01 - 07 September: Digital Rights Weekly Update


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Weekly Update 01 - 07 “September”



Elon Musk considers banning Anti-Defamation League from X (English)


Elon Musk, owner of the platform X, formerly known as Twitter, has questioned whether to ban the Anti-Defamation League (ADL), in response to a trending hashtag against the group. "Perhaps we should run a poll on this?" Musk said on Saturday, responding to a far-right account discussing the hashtag #BanTheADL that was trending over the weekend. On Monday, Musk said of the ADL: "Because they are so aggressive in their demands to ban social media accounts for even minor infractions, [the ADL] are ironically the biggest generators of anti-Semitism on this platform." The #BanTheADL began circulating on the social media platform after a meeting last Thursday between ADL CEO Jonathan Greenblatt and X's new CEO Linda Yaccarino.





Protestors Decry Google’s Israeli Military Contract at San Francisco Conference (English)

The San Francisco Standard

Protesters held signs, yelled chants, beat on drums and waved Palestinian flags in front of the Google Cloud Next Conference in San Francisco on Tuesday to protest the company’s surveillance contract with Israel. The protest, which blocked Howard Street just outside the Moscone Center’s main entrance, comes as Google celebrates its first year of profitability at its flagship cloud computing conference. According to Google software engineer Josh Marxen, Palestinian tech workers and colleagues from other marginalized groups have voiced concerns over the contract, named Project Nimbus, and its ability to facilitate advanced surveillance of Palestinians in Gaza since 2021.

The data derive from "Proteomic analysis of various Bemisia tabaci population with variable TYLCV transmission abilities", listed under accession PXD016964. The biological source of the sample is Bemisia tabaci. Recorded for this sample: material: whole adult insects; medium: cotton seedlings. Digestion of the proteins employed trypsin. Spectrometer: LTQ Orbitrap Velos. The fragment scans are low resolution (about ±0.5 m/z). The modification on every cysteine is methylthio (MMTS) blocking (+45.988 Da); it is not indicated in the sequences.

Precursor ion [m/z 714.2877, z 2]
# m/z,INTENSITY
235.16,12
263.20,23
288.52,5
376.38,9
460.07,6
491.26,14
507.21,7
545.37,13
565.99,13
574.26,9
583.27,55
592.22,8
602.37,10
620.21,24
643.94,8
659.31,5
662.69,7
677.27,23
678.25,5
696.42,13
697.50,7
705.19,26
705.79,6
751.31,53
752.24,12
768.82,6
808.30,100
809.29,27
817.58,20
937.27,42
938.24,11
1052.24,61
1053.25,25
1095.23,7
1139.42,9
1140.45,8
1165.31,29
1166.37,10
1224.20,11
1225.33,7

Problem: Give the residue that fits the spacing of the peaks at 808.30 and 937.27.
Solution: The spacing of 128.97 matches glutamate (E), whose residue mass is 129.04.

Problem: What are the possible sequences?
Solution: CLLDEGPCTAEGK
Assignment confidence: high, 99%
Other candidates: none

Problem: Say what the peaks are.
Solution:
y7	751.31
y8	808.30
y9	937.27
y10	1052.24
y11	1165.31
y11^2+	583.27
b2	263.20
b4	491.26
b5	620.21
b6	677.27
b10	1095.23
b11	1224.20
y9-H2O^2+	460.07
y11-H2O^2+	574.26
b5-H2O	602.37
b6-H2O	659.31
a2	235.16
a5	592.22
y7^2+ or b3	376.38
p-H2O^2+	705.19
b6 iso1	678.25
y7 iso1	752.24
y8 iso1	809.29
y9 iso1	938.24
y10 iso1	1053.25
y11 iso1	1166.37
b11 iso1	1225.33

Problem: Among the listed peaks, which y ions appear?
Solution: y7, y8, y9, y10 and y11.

Why we should be worried about Twitter adopting products of Israel’s surveillance state (English)

The New Arab

Israel is a global leader in the field of surveillance technology and cyber-security products. While it has companies engaged in defence cyber technology, it is most known—and notorious—for its offensive technology and spyware offered by companies like NSO Group, Candiru, Circles, Paragon, Intellexa, Citrox and Cellebrite. Their products exploit weaknesses in security protocols of electronic devices to intercept voice, video, texts and emails. Intelligence agencies and law enforcement in both repressive regimes and democracies use them to track political dissidents, human rights activists, journalists, lawyers, and teachers.




Israel helps other countries to spy on their own citizens (English)


Israel has been accused of assisting various countries to conduct surveillance against their own citizens. Pakistan is a customer, and now it has been alleged that the Indian government is also buying surveillance tools from the occupation state. According to the Financial Times, the Indian government is buying sophisticated surveillance tools from Israeli tech companies such as Cognyte and Septier. These are being used to monitor the digital footprint and activities of Indian citizens. Septier’s products are capable of extracting voice messages, web surfing and emails of their targets. The surveillance system has apparently been deployed at subsea cable landing stations, enabling Indian security agencies to monitor the personal data and communications of its 1.4 billion citizens.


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